Already a term has flown by in 2015 and I am finally publishing a post I have had sitting in my drafts for some time... Just before we head into Term 2!
A key focus for us this year has been to build an inclusive learning environment, focusing on team work and positive relationships. We wanted to make sure we spent more time and energy on providing a space and creating a learning culture where students could feel like they are valued and part of our team. We wanted all Marama learners to realise that we can all find success, no matter how big or small, and in many ways.
Now that we have been down the track a few years of learning in our open, flexible learning space we wanted to ensure that success was not just measured by reaching a standard in reading, writing and maths. We can be successful in many more ways and learning is not just about national standards... We had found that national standards were having too much of an influence on everything we do. We felt that we needed to ensure that our learning environment, (with 80+ students and 3-4 teachers), was not just providing a positive learning experience that catered for the learners that were already engaged and motivated. What are we doing differently or what have we changed to ensure that the 'disengaged' students are engaged and part of the team? We wanted to celebrate and cater for all students to succeed at their own level and pace, while knowing their strengths and weaknesses and knowing how to be the best learner they can be.
So, what have we done? Firstly we have tried to slow down... For term one this year our main focus has been building positive relationships.
Seeing parents for the first time to inform them that their child is not meeting a national standard really isn't the most positive experience! So, we have ensured that we have or are making contact in different ways. We have invited parents into join us during contact time and developed a shared activity where students shared their learning smarts and then along with their parent they had to identify their own strengths and weaknesses and set some goals together. This worked really well as students put pressure on their parents to come in! Some feedback was that parents found this really useful coming into school and actually have that discussion as this wasn't something they would usually do at home. So after completing the, "It's good to be me' we have shared these on our student blogs and this was the first step in developing learning pathways for our students this year. As part of the "It's Good to be ME', we have also investigated and identified 'what helps me learn' and what I can do when I am stuck (Still more focus needed on this).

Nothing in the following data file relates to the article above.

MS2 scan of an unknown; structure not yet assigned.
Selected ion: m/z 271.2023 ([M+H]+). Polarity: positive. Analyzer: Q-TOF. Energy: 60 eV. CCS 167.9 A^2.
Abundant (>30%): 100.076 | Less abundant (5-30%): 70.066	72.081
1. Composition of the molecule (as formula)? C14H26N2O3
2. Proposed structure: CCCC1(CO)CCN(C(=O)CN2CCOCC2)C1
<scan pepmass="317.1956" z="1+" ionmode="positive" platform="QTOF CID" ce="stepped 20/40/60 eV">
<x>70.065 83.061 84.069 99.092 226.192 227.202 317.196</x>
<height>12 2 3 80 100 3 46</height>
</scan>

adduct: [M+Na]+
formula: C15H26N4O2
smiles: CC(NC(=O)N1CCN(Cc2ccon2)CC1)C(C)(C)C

Simply emailing a parent to let them know how awesome their child was on camp. Simply sending a photo of their child after they have achieved something. Making a phone call and ensuring that we have met all new parents to our school. Every student has a learning blog - these blogs have a setting on them which allows us to email all their posts to a child's parent. So every post that their child has written comes through to their inbox. Parents are kept up to date with their child's learning, in a very simple way.